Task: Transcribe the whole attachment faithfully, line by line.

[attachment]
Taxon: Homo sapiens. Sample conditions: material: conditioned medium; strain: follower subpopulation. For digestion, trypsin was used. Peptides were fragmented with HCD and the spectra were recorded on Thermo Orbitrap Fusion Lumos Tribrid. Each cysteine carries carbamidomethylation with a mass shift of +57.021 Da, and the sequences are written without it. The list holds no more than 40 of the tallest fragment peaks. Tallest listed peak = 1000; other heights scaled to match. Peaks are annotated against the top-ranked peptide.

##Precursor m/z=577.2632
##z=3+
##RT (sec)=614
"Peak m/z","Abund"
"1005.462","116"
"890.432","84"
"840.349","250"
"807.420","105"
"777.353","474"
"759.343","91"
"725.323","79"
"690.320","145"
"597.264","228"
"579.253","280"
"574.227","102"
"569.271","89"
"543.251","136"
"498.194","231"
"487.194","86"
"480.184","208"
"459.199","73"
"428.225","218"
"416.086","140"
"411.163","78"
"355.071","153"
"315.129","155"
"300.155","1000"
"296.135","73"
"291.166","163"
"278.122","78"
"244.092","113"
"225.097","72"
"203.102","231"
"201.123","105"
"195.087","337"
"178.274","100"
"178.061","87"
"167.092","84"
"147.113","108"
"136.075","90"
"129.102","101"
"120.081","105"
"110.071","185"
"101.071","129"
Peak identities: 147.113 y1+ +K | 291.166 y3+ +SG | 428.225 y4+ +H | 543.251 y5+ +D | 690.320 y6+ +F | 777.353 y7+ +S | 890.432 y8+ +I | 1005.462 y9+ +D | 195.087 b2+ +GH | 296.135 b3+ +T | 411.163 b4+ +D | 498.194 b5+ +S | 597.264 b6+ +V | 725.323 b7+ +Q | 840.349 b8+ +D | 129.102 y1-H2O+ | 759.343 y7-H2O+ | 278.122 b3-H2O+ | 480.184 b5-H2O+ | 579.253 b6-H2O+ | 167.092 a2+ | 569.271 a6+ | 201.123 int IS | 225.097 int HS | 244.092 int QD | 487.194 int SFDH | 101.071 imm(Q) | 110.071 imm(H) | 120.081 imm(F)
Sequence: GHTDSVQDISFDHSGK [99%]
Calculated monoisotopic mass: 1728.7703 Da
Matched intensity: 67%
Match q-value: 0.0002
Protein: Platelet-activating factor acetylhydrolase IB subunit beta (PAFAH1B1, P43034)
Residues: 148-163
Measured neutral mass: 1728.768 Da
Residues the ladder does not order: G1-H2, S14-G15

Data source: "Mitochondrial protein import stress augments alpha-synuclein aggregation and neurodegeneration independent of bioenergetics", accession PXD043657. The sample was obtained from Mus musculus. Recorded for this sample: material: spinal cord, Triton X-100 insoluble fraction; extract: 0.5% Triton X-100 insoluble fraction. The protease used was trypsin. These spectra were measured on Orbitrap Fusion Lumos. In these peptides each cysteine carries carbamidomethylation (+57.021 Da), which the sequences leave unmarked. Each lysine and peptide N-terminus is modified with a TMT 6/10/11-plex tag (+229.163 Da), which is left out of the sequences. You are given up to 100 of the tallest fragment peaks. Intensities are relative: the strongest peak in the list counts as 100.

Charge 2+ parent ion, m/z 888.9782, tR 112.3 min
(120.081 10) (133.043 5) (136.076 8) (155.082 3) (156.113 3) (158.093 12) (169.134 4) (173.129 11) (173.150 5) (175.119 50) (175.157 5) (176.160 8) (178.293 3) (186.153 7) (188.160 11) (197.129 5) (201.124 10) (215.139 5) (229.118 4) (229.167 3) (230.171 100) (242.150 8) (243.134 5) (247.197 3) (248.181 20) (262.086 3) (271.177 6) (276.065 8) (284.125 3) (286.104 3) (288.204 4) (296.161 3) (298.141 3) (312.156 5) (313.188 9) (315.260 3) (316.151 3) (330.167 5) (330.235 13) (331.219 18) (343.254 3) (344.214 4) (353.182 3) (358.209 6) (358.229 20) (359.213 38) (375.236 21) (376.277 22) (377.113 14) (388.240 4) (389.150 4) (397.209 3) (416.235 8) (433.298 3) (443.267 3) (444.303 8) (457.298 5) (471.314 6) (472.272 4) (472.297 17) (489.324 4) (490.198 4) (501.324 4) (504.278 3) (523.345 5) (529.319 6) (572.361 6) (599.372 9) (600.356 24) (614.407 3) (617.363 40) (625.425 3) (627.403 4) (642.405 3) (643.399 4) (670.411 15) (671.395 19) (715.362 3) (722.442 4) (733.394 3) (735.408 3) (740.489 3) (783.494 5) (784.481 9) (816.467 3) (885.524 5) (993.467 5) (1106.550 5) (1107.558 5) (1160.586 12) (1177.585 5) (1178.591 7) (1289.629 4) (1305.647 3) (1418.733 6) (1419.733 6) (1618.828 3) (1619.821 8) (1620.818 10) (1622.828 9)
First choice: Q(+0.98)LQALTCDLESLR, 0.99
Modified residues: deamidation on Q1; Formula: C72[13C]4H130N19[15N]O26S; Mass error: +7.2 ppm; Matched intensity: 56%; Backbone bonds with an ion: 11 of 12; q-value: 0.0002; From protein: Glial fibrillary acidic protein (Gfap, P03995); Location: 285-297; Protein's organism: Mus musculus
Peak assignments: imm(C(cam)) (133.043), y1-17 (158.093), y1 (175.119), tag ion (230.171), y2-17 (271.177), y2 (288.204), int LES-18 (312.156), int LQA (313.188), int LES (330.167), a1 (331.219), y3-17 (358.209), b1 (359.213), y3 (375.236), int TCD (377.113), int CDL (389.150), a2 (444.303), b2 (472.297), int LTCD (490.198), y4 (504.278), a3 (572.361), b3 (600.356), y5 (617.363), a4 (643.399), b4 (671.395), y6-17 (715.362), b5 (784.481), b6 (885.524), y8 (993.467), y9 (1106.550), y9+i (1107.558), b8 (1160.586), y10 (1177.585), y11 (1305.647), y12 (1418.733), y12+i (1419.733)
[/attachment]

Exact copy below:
Taxon: Homo sapiens. Sample conditions: material: conditioned medium; strain: follower subpopulation. For digestion, trypsin was used. Peptides were fragmented with HCD and the spectra were recorded on Thermo Orbitrap Fusion Lumos Tribrid. Each cysteine carries carbamidomethylation with a mass shift of +57.021 Da, and the sequences are written without it. The list holds no more than 40 of the tallest fragment peaks. Tallest listed peak = 1000; other heights scaled to match. Peaks are annotated against the top-ranked peptide.

##Precursor m/z=577.2632
##z=3+
##RT (sec)=614
"Peak m/z","Abund"
"1005.462","116"
"890.432","84"
"840.349","250"
"807.420","105"
"777.353","474"
"759.343","91"
"725.323","79"
"690.320","145"
"597.264","228"
"579.253","280"
"574.227","102"
"569.271","89"
"543.251","136"
"498.194","231"
"487.194","86"
"480.184","208"
"459.199","73"
"428.225","218"
"416.086","140"
"411.163","78"
"355.071","153"
"315.129","155"
"300.155","1000"
"296.135","73"
"291.166","163"
"278.122","78"
"244.092","113"
"225.097","72"
"203.102","231"
"201.123","105"
"195.087","337"
"178.274","100"
"178.061","87"
"167.092","84"
"147.113","108"
"136.075","90"
"129.102","101"
"120.081","105"
"110.071","185"
"101.071","129"
Peak identities: 147.113 y1+ +K | 291.166 y3+ +SG | 428.225 y4+ +H | 543.251 y5+ +D | 690.320 y6+ +F | 777.353 y7+ +S | 890.432 y8+ +I | 1005.462 y9+ +D | 195.087 b2+ +GH | 296.135 b3+ +T | 411.163 b4+ +D | 498.194 b5+ +S | 597.264 b6+ +V | 725.323 b7+ +Q | 840.349 b8+ +D | 129.102 y1-H2O+ | 759.343 y7-H2O+ | 278.122 b3-H2O+ | 480.184 b5-H2O+ | 579.253 b6-H2O+ | 167.092 a2+ | 569.271 a6+ | 201.123 int IS | 225.097 int HS | 244.092 int QD | 487.194 int SFDH | 101.071 imm(Q) | 110.071 imm(H) | 120.081 imm(F)
Sequence: GHTDSVQDISFDHSGK [99%]
Calculated monoisotopic mass: 1728.7703 Da
Matched intensity: 67%
Match q-value: 0.0002
Protein: Platelet-activating factor acetylhydrolase IB subunit beta (PAFAH1B1, P43034)
Residues: 148-163
Measured neutral mass: 1728.768 Da
Residues the ladder does not order: G1-H2, S14-G15

Data source: "Mitochondrial protein import stress augments alpha-synuclein aggregation and neurodegeneration independent of bioenergetics", accession PXD043657. The sample was obtained from Mus musculus. Recorded for this sample: material: spinal cord, Triton X-100 insoluble fraction; extract: 0.5% Triton X-100 insoluble fraction. The protease used was trypsin. These spectra were measured on Orbitrap Fusion Lumos. In these peptides each cysteine carries carbamidomethylation (+57.021 Da), which the sequences leave unmarked. Each lysine and peptide N-terminus is modified with a TMT 6/10/11-plex tag (+229.163 Da), which is left out of the sequences. You are given up to 100 of the tallest fragment peaks. Intensities are relative: the strongest peak in the list counts as 100.

Charge 2+ parent ion, m/z 888.9782, tR 112.3 min
(120.081 10) (133.043 5) (136.076 8) (155.082 3) (156.113 3) (158.093 12) (169.134 4) (173.129 11) (173.150 5) (175.119 50) (175.157 5) (176.160 8) (178.293 3) (186.153 7) (188.160 11) (197.129 5) (201.124 10) (215.139 5) (229.118 4) (229.167 3) (230.171 100) (242.150 8) (243.134 5) (247.197 3) (248.181 20) (262.086 3) (271.177 6) (276.065 8) (284.125 3) (286.104 3) (288.204 4) (296.161 3) (298.141 3) (312.156 5) (313.188 9) (315.260 3) (316.151 3) (330.167 5) (330.235 13) (331.219 18) (343.254 3) (344.214 4) (353.182 3) (358.209 6) (358.229 20) (359.213 38) (375.236 21) (376.277 22) (377.113 14) (388.240 4) (389.150 4) (397.209 3) (416.235 8) (433.298 3) (443.267 3) (444.303 8) (457.298 5) (471.314 6) (472.272 4) (472.297 17) (489.324 4) (490.198 4) (501.324 4) (504.278 3) (523.345 5) (529.319 6) (572.361 6) (599.372 9) (600.356 24) (614.407 3) (617.363 40) (625.425 3) (627.403 4) (642.405 3) (643.399 4) (670.411 15) (671.395 19) (715.362 3) (722.442 4) (733.394 3) (735.408 3) (740.489 3) (783.494 5) (784.481 9) (816.467 3) (885.524 5) (993.467 5) (1106.550 5) (1107.558 5) (1160.586 12) (1177.585 5) (1178.591 7) (1289.629 4) (1305.647 3) (1418.733 6) (1419.733 6) (1618.828 3) (1619.821 8) (1620.818 10) (1622.828 9)
First choice: Q(+0.98)LQALTCDLESLR, 0.99
Modified residues: deamidation on Q1; Formula: C72[13C]4H130N19[15N]O26S; Mass error: +7.2 ppm; Matched intensity: 56%; Backbone bonds with an ion: 11 of 12; q-value: 0.0002; From protein: Glial fibrillary acidic protein (Gfap, P03995); Location: 285-297; Protein's organism: Mus musculus
Peak assignments: imm(C(cam)) (133.043), y1-17 (158.093), y1 (175.119), tag ion (230.171), y2-17 (271.177), y2 (288.204), int LES-18 (312.156), int LQA (313.188), int LES (330.167), a1 (331.219), y3-17 (358.209), b1 (359.213), y3 (375.236), int TCD (377.113), int CDL (389.150), a2 (444.303), b2 (472.297), int LTCD (490.198), y4 (504.278), a3 (572.361), b3 (600.356), y5 (617.363), a4 (643.399), b4 (671.395), y6-17 (715.362), b5 (784.481), b6 (885.524), y8 (993.467), y9 (1106.550), y9+i (1107.558), b8 (1160.586), y10 (1177.585), y11 (1305.647), y12 (1418.733), y12+i (1419.733)